dufforbit:=proc(gamma,omega,c,xmin,xmax,ymin,ymax)

local eqn,x,y,t,ttl;

eqn:= diff(x(t),t)=y(t),diff(y(t),t)=x(t)-c*y(t)-(x(t))^3+gamma*cos(omega*t);

ttl := cat("Duffings double-well oscillator, ","gamma=",convert(gamma,string),",

omega=",convert(omega,string),",c=",convert(c,string));

DEplot([eqn],[x(t),y(t)],t=100..400,[[x(0)=1,y(0)=0.5]],x=xmin..xmax,y=ymin..ymax,stepsize=0.01,method=rkf45,thickness=1,linecolor=black,font=[TIMES,ITALIC,24],axesfont=[TIMES,ROMAN,14],titlefont=[TIMES,ROMAN,14],title=ttl);

end proc:

dufforbit(0.70,1.25,0.30,-2,2,-2,2);

Iterative maps are then introduced, and this remains the focus for the rest of the block. Chaos is introduced naturally, but non-rigorously, by showing how some orbits are extremely sensitive to initial conditions. The tent map and logistic map are studied in detail, and the Lyapunov exponent is introduced in one dimension, leading to a more precise definition of chaos: an orbit is chaotic if it is unbounded, and is not asymptotically period, and it’s Lyapunov exponent is positive.

The following attached worksheet is my answer to part of TMA 2, concerning the Ricker model of population growth, an iterative map on R: x_{n+1} = f(x_{n}), f(x)= x.exp (r(1 − x)) . Here we use Maple to locate the period-2 orbits and determine their stability for different values of r, plot a bifurcation diagram, and produce a plot of the Lyapunov exponent vs r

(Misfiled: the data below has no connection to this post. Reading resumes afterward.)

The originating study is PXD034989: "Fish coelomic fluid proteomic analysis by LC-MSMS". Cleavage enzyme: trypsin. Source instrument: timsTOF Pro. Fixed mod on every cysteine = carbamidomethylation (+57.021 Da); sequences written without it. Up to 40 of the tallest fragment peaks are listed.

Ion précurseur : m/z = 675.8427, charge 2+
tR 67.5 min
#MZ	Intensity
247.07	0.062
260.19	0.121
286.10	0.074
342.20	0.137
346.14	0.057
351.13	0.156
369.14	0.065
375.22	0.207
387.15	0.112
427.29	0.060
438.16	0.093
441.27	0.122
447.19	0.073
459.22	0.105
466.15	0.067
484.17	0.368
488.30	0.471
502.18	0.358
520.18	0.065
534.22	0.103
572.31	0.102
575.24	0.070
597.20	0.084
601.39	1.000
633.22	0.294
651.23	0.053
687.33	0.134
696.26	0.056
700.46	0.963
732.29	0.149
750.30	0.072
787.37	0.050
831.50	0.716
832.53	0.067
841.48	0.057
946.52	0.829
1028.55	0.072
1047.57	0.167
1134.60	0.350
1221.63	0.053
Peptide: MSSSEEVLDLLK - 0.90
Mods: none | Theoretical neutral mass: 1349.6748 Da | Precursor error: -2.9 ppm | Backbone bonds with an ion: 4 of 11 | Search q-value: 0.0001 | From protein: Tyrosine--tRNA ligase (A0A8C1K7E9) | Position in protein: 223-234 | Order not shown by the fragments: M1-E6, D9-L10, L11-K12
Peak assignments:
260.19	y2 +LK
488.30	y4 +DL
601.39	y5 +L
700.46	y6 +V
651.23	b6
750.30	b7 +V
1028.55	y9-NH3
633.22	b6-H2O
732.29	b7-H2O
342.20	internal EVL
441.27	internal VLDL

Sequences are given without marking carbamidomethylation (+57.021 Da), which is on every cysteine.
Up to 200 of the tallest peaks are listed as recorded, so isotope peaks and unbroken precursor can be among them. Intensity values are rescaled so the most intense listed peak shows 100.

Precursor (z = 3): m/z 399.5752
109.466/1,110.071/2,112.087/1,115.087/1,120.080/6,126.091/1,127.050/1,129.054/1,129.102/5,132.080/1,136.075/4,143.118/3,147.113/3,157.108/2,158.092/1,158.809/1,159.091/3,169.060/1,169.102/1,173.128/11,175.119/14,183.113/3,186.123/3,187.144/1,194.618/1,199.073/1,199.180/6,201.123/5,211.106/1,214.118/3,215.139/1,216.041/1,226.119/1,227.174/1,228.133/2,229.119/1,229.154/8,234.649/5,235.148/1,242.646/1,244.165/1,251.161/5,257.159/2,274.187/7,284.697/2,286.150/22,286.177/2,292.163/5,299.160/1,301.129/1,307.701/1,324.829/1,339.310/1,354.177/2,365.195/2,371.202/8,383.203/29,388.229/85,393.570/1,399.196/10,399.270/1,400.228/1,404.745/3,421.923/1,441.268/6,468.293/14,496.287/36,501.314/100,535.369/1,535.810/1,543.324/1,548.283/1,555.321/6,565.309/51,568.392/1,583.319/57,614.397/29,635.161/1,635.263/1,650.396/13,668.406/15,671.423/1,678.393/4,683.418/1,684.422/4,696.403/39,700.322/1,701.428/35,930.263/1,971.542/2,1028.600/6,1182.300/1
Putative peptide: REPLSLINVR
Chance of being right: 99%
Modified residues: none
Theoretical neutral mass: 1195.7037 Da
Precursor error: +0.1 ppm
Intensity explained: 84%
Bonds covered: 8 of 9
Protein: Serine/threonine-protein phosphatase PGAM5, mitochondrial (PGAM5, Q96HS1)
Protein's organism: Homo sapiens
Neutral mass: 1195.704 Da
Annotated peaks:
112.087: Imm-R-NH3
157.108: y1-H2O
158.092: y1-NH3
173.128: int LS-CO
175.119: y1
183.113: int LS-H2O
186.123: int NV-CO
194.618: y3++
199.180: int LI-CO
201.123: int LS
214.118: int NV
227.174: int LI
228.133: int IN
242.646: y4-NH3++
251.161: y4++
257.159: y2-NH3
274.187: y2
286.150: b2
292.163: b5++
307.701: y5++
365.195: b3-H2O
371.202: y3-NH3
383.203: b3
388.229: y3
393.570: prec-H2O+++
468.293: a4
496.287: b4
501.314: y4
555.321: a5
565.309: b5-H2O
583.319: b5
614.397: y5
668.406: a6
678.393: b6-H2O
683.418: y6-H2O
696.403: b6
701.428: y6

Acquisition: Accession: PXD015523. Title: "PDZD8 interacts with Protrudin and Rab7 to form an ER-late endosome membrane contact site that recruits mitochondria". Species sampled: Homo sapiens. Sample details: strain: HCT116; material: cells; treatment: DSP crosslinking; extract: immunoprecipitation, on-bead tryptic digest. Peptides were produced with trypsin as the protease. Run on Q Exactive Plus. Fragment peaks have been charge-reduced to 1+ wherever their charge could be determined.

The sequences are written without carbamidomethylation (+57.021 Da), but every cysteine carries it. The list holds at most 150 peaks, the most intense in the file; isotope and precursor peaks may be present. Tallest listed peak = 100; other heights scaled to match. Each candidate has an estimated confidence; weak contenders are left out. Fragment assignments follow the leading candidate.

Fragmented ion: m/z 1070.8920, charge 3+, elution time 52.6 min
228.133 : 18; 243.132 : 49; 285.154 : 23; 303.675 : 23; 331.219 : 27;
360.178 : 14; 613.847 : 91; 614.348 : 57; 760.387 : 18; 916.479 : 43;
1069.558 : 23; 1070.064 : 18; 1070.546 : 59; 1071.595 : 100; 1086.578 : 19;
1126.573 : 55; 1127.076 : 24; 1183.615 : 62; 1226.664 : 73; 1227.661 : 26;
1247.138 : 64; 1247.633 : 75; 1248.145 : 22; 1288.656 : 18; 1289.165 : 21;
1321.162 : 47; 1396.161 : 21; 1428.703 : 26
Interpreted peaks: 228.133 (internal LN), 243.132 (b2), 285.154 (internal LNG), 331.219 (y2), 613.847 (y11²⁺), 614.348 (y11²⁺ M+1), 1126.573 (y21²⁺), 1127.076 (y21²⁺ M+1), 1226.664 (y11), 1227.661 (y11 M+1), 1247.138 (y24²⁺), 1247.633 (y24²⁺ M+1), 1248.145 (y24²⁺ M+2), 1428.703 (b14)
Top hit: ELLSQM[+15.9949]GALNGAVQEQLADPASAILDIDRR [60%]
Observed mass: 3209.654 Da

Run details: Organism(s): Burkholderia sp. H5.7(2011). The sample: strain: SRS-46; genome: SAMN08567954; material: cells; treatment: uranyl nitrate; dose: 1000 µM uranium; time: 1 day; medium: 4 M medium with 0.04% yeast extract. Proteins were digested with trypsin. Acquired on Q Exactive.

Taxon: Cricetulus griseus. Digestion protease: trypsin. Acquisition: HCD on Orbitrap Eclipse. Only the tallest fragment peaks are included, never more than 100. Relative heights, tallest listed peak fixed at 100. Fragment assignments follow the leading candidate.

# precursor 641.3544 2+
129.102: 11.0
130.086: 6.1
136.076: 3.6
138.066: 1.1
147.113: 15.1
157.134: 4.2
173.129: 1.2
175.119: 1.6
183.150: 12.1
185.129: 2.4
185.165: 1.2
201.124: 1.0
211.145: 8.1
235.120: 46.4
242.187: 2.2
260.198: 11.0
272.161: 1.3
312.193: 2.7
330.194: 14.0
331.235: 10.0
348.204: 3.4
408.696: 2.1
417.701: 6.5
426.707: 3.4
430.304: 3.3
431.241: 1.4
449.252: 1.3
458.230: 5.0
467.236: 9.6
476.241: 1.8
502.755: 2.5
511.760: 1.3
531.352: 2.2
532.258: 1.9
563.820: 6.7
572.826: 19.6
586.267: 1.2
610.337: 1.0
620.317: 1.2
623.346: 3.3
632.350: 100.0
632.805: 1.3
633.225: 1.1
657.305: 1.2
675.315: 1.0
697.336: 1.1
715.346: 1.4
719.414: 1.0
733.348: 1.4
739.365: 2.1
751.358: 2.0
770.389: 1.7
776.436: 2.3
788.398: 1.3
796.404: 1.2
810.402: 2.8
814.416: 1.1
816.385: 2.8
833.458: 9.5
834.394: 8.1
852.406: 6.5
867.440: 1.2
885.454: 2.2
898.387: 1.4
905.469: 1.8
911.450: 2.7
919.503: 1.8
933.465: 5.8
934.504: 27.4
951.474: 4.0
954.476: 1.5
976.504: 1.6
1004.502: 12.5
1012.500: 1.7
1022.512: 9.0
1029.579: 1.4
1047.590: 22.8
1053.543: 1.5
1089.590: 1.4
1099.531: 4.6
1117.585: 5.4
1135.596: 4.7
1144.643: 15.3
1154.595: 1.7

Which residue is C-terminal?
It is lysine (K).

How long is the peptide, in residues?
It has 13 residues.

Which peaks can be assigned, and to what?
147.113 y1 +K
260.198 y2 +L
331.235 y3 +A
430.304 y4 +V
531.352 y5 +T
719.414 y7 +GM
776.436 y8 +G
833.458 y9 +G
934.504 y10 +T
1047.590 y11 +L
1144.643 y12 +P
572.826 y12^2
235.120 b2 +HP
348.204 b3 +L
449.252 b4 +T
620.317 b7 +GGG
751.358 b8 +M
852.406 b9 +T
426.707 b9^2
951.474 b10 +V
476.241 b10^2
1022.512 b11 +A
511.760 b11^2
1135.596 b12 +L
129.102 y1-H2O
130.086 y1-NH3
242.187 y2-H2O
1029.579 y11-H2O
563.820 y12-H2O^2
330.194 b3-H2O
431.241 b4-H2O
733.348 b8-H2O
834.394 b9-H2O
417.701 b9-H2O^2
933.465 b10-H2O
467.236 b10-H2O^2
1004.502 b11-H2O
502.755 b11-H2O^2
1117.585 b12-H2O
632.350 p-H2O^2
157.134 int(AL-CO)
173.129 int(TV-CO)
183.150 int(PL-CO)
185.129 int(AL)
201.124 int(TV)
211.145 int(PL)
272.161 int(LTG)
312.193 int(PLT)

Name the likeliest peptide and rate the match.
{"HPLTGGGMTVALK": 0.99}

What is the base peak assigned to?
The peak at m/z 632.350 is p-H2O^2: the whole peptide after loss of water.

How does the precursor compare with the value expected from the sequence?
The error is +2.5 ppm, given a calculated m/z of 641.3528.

TMA_MS325_02_Q2_d_e_.mw

Two-dimensional maps, beginning with the Henon map and the standard map, then follow, extending the concept of Lyapunov exponents and the definition of chaos to two dimensions, where an orbit is chaotic if the first Lyapunov exponent, h_{1} is positive, an attractor (non chaotic) if h_{1}+h_{2}<0 and a strange attractor (chaotic) if h_{1}+h_{2}<0 but h_{1}>0. Maple was used extensively to investigate the self-similarity of certain attractors, by magnifying orbit plots, thereby introducing fractal sets. The next attached worksheet is my answer to another part of TMA 2, showing phase portraits for a strange attractor and a non-chaotic attractor of a two-dimensional map.

TMA_MS325_02_Q3_a_.mw

There is an all too brief excursion into dynamics in the context of Hamiltonian mechanics where Maple is used to plot the contours of Hamiltonians. Although Hamiltonian systems don't have attractors, it would have been nice to have had this section extended, perhaps as non-examinable optional material, which done in other parts of this course.

The last part of this block is devoted to fractals. Maple is used for numerical determination of the fractal box-counting dimension. The box-counting dimension D is defined as follows. Consider a set S which is a subset of a d-dimensional space. We pick a value for a positive number, denoted by e, and divide the d-dimensional space into d-dimensional shapes of side length e. In each of these shapes we determine whether there is an element of S contained within the shape, in which case we say that the shape belongs to the e-covering set of S.Let the number of shapes (‘boxes’) of side e forming the e-covering set of S be N(e). Then the box-counting dimension D of the set S is defined as